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Society

UN report finds disabled children among the world's most marginalized

A new United Nations study has found that children with disabilities are among the most marginalized in the world. Among other things, the report says their disabilities put such children at increased risk of poverty.

The UN children's agency (UNICEF) report released on Thursday found that children with disabilities were three to four times as likely as those without disabilities to become victims of physical or sexual violence while at the same time being less likely to receive adequate health care or education.

The report, unveiled at a press conference in the central Vietnamese city of Da Nang, also pointed to the fact that in many counties, those children are not registered at birth, making it difficult to identify those who may need help.

"Many of the deprivations endured by children with disabilities stem from and are perpetuated by their invisibility," UNICEF's The State of the World's Children 2013 report says.

The organization's executive director, Anthony Lake, described the lack of reliable statistics on disabled children as a "vicious circle."

"They don't get registered at birth, for example, disproportionately; then we don't see the pressure to develop more data. And since we don't develop more data we tend to see them less."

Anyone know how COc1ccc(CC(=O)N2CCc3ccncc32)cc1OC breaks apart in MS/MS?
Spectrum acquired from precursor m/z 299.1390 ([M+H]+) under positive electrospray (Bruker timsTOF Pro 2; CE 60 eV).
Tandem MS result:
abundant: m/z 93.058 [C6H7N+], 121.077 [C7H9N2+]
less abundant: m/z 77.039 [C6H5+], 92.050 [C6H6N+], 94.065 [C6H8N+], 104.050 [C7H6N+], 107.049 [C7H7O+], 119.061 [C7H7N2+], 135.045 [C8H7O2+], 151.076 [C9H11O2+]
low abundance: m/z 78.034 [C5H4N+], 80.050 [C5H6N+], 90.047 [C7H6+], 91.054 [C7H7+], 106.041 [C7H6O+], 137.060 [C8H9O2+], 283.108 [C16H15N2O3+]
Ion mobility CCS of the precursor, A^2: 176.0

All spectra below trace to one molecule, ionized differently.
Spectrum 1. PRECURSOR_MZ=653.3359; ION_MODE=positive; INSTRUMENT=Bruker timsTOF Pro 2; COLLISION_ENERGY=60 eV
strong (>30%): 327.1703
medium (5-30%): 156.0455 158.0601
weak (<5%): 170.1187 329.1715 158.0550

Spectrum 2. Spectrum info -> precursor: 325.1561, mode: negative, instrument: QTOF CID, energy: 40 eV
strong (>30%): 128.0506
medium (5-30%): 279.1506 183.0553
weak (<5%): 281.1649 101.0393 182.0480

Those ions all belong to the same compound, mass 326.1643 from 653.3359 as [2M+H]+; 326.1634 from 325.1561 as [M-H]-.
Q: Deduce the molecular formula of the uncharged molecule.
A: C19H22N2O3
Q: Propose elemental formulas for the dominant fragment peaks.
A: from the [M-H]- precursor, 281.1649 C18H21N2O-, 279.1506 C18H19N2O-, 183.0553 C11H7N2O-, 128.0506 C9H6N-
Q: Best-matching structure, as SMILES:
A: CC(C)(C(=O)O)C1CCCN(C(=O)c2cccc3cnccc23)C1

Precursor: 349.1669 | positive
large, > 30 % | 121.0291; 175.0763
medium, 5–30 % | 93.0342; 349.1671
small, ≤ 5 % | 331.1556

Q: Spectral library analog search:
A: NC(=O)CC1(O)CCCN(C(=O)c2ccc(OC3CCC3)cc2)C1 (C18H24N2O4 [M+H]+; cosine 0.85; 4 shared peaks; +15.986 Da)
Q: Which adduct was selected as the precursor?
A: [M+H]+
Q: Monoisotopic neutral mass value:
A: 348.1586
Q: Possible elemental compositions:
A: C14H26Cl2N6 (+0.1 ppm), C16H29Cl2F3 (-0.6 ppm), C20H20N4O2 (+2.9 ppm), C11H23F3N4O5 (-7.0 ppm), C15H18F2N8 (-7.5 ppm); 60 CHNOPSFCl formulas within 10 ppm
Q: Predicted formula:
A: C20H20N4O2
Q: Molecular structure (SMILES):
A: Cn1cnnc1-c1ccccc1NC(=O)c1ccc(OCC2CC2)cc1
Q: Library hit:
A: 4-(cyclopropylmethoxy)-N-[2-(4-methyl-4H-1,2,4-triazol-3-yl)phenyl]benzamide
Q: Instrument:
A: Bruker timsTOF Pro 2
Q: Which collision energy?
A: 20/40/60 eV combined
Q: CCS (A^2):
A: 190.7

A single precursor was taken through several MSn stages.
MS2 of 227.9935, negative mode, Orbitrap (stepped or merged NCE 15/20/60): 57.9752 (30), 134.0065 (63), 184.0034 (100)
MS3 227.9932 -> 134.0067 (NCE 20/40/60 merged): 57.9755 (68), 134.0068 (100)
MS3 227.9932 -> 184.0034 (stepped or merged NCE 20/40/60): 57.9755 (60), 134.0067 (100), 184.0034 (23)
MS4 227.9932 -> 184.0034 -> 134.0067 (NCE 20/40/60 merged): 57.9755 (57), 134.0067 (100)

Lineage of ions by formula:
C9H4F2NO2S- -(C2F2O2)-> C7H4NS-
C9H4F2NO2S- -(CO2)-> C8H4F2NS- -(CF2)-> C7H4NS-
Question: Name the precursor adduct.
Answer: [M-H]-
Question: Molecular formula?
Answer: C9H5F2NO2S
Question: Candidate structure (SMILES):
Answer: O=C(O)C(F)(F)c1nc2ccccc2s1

The report says that while the situation facing disabled youngsters varies widely from country to country, the solution generally lies in a change of focus from what such children cannot to what they can do.

"The greatest barrier they face is not so much the disability as the discrimination they face," Lake said. "So unless you tear down the barriers against their being included in society and unless you provide assistance... then they are not going to make it."

Da Nang is strongly associated with the use of the herbicide Agent Orange during the Vietnam War, which has been linked to an above average prevalence of disabilities among the local population.

pfd/kms (dpa, AFP)